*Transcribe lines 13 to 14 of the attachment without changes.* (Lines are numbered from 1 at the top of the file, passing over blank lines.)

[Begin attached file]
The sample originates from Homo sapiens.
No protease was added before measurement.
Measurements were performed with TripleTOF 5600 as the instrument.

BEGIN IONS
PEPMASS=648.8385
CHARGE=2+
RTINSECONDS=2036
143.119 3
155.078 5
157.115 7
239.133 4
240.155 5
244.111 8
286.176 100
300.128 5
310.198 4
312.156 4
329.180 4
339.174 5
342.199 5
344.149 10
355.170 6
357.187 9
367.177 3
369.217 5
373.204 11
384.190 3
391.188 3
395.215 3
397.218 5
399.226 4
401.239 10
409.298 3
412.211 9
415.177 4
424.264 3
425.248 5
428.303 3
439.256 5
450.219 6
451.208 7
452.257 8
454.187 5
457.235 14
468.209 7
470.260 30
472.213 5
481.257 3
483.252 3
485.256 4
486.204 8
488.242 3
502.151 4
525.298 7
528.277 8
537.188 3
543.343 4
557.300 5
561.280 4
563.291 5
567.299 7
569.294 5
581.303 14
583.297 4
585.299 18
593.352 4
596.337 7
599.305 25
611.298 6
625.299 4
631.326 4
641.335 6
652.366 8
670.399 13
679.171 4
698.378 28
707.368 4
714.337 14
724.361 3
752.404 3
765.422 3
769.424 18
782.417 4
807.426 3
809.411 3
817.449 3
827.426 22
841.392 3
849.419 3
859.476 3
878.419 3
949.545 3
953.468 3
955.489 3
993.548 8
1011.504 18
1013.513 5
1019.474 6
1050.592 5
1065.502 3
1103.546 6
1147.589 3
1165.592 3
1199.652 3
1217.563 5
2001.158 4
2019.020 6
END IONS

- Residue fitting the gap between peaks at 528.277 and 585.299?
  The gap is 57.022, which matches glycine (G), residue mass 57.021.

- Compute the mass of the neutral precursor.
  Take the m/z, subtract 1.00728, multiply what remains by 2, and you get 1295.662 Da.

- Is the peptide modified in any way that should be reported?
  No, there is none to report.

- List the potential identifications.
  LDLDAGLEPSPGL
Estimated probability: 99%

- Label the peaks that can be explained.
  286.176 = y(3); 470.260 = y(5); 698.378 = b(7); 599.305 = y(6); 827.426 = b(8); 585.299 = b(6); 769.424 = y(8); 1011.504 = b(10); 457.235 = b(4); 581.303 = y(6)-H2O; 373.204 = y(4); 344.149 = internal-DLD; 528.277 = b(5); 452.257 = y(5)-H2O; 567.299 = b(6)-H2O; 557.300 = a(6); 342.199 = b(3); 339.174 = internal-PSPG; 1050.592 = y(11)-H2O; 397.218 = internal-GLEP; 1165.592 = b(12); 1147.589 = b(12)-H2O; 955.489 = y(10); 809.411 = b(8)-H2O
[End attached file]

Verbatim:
244.111 8
286.176 100